If you're reallyg going to shop her cheating ar**, don't do it on the day you had the conversation, as she might figure out who gave the HMRC the info!

chickbean Thu 05-Nov-09 20:20:22

If they have a very lavish lifestyle which is at variance with what they say they are earning, HMRC may be able to prove that they are not declaring everything.

Booyhoo Thu 05-Nov-09 20:23:31

my dads friend is self employed and the most law abiding person ever. HMRC decided they wanted to go through his business with a fine toothcomb. they took all the books and computers, even their son's laptop (he was doing gcse's at the time). he and his wife were at their wits end and both lost an incredible amount of weight with worry even though they had done nothing wrong. and all because there are so many people who think its ok not to declare their earnings.

shop them.

ABetaDad Thu 05-Nov-09 20:28:45

Sbeanmum - if they are not declaring cash in hand they are playing a dangerous game. Its only a matter of time. I know a man running a taxi business. Got caught after 20 years. HMRC know all the ways people evade tax and builders and beauticians are just two of the trades very high on their radar.

The HMRC randomly run general tax inquiries into a certain percentage of people's tax and financial affairs every year and they will always ask how luxury holidays and cars are being paid for. If these people cannot show how they are being paid for they will be fined and ordered pay the back taxes.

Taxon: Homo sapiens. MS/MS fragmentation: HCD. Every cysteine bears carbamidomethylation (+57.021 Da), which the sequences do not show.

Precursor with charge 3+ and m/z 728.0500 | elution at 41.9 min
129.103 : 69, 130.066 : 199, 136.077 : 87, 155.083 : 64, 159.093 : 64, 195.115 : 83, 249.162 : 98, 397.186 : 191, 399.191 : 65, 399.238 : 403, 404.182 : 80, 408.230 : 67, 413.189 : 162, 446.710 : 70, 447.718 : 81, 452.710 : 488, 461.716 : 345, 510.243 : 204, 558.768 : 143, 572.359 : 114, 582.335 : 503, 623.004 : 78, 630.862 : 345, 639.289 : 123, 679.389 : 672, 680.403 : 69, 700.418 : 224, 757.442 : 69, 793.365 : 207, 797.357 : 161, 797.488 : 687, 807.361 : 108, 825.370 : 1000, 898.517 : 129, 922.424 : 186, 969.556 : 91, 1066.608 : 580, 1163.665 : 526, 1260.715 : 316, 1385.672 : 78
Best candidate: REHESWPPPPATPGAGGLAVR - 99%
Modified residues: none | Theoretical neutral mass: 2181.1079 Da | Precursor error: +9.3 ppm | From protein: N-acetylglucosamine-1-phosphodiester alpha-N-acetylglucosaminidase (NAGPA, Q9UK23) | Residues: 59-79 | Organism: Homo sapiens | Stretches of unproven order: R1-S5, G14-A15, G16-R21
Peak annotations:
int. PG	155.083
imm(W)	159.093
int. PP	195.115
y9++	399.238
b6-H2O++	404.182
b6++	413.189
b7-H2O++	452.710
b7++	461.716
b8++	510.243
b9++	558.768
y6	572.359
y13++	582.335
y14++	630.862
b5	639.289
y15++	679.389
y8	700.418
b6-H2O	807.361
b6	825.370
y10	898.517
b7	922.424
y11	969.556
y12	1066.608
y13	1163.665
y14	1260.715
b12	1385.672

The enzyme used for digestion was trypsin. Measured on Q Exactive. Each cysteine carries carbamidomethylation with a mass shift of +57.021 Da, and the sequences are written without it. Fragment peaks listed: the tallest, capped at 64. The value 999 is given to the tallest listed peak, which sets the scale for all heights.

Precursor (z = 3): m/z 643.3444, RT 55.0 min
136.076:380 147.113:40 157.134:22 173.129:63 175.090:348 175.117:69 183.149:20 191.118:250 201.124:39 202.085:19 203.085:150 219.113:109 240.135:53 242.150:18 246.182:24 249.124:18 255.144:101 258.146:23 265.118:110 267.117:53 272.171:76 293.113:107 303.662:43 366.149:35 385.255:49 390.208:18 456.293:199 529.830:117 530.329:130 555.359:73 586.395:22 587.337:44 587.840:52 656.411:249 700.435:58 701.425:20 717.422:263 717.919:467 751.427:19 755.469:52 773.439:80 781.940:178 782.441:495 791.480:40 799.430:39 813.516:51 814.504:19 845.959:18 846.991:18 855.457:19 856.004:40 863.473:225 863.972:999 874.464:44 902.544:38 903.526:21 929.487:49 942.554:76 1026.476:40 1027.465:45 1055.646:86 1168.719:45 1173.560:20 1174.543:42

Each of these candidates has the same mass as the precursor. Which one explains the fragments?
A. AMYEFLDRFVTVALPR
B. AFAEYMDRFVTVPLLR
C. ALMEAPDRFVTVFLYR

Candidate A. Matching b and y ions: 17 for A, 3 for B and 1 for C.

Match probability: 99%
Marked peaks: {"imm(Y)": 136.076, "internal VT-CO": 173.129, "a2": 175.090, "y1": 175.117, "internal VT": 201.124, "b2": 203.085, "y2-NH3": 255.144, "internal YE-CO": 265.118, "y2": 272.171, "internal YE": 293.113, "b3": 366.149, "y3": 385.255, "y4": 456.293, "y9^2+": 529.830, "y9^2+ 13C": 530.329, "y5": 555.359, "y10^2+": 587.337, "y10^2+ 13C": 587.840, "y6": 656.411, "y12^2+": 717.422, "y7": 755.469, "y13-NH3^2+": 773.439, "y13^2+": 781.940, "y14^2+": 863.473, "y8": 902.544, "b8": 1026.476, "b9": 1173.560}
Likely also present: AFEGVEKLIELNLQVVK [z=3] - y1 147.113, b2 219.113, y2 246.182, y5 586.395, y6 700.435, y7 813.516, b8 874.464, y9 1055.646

Legitimate tax planning is fine - not evasion.

cleanandclothed Thu 05-Nov-09 20:39:34

It is now a very dangerous game as to get a mortgage if you are self-employed you should not now be able to 'self-certify' so you will have to show the bank tax returns and accounts. And if you trieed to persuade the bank you were tax dodging you wouldn't get very far. So (hopefully) her karma will catch up with her.

Sbeanmum Thu 05-Nov-09 21:21:04

Thanks everyone! I'll take your responses as a collective IANBU.

Iggi - good tip, still not sure I'm brave enough to make call but certainly will let dust settle first! She knew I was mad with her because she was shocked that I was shocked, IYSWIM. Her justification was that she doesn't think the govt spend tax revenue appropriately, therefore she has right to not pay. If only, I thought to myself!

Booyhoo - I started reading your post and thought you were going to finish with a 'don't shop them' because it's really horrible but I guess the difference here is that they are cheating the taxman, unlike your friend's dad. I agree that it's not fair for law abiding folks to have to go through that. Am sorry your friend's family had all that stress.

My next post will be 'AIBU to shop tax evaders?' as my decision-making gene has clearly been switched off since arrival of DD!! grin

Booyhoo Thu 05-Nov-09 21:53:00

i guess i was sort of saying, shopping the true criminals makes the trouble they went through a bit more understandable. not really explaining myself well am i?

Sbeanmum Thu 05-Nov-09 21:59:54

Booyhoo - you explained v well, understood exactly what you meant.

madamearcati Fri 06-Nov-09 09:17:19

It is still very easy to get a self cert mortgage.We have just changed lenders and self certed

hf128219 Fri 06-Nov-09 09:23:51

If expenditure exceeds income it is very easy for HMRC to identify under-declared income.

Shop them.

madamearcati Fri 06-Nov-09 10:23:52

How do you determine expenditure though? Anyone underdeclaring with half a brain would pay cash for big items like holidays.

hf128219 Fri 06-Nov-09 10:27:28

Well it's pretty easy to find out where and when people went on holiday.

RealityBites Fri 06-Nov-09 10:30:04

Message withdrawn